Stricter emissions standards for marine vessels make natural gas a more attractive fuel choice, Guy Caruso, an adviser to the Center for Strategic & International Studies’ energy and national security program, told the Natural Gas Roundtable in Washington, DC, recently.

New marine engine technology allows natural gas to be used as a primary or alternative fuel source, which will help to grow demand for gas in the marine sector, he said.

“Natural gas is poised to play a pivotally important role in the U.S. and global energy and environmental outlook,” said Caruso, who served as administrator of the Energy Information Administration (EIA) from 2002 to 2008.

John Hatley, Americas vice president for ship power for Wartsila North America, told roundtable attendees that gas is a preferred fuel along crowded coasts and in busy ports.

“Here we see every day work boats up to large commercial ships of all sizes, and cruise vessels,” Hatley said. “These engines are often extremely large scale, ranging from a low of 3,000 HP to over 100,000 HP, and are highly energy-intensive…Marine operators are closely scrutinizing the possible transition to natural gas in order to achieve a win-win: emissions reduction and operational savings.”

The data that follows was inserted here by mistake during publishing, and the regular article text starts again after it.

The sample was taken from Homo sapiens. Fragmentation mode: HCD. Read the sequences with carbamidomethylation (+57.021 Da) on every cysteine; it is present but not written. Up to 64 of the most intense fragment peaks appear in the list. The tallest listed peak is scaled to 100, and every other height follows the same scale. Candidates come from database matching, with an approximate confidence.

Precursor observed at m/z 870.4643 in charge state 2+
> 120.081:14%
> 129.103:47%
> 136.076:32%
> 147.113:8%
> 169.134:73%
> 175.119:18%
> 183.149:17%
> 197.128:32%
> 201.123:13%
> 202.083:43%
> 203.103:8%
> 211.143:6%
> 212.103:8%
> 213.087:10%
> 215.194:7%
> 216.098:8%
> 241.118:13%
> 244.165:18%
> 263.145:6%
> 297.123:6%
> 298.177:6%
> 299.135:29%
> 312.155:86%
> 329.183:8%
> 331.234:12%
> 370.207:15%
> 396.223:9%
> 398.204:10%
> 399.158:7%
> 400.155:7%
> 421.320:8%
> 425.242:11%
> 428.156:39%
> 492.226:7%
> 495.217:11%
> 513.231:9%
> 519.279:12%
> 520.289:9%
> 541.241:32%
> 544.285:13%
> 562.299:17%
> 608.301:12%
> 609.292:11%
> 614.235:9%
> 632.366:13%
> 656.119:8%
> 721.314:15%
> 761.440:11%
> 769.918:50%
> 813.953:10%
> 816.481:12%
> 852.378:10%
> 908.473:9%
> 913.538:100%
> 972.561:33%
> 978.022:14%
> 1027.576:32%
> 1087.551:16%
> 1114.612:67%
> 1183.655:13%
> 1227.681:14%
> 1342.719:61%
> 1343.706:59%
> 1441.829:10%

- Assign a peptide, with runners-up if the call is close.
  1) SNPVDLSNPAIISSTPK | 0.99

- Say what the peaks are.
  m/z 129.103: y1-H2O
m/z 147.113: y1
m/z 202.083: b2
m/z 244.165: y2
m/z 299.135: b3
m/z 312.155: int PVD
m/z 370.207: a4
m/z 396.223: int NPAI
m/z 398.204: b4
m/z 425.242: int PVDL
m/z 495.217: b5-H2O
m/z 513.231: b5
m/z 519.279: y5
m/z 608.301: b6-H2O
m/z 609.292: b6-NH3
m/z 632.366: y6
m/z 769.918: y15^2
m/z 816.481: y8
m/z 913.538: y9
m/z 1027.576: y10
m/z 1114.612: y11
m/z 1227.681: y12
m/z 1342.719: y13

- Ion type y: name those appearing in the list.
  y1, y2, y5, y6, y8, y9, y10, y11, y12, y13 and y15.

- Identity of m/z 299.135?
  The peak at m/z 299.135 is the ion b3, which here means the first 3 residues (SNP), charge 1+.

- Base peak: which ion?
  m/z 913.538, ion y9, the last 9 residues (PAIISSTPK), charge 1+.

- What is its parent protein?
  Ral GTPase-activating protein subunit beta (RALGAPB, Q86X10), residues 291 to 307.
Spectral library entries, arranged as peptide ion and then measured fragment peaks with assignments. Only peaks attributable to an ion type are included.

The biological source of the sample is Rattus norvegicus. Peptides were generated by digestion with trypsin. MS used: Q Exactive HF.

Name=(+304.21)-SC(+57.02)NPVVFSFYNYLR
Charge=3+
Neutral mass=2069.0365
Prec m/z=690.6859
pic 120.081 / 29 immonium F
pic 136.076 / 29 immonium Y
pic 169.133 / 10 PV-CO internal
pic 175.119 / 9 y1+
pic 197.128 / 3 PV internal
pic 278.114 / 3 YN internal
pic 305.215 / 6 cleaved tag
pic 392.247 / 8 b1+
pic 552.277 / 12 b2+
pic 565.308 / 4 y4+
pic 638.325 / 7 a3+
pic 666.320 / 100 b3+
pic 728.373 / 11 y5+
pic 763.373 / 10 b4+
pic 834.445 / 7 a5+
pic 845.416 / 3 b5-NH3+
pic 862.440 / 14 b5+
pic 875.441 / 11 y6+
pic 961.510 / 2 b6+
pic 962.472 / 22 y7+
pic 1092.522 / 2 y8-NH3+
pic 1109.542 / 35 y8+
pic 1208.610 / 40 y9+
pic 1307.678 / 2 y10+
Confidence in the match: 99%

Worldwide last year the commercial marine market consumed nearly the equivalent of 15 Tcf of gas. As about 8% of the world’s marine shipping involves trade with the United States, nearly 1.2 Tcf of natural gas represents the 60,000 vessel calls made at American ports during the year, according to data provided by the speakers. Estimates show that an achievable level for the U.S. marine market demand for gas approaches 246 Bcf over the next half decade, according to the speakers’ data.

“The marine market for natural gas represents an incredible opportunity for the U.S. to reduce emissions on the water and in port as well as improve the economy by making use of our abundant and domestic natural gas supplies,” said David Sweet, president of the Natural Gas Roundtable. “The development of unconventional gas reserves will make vast new quantities of natural gas available that can readily serve the marine sector.”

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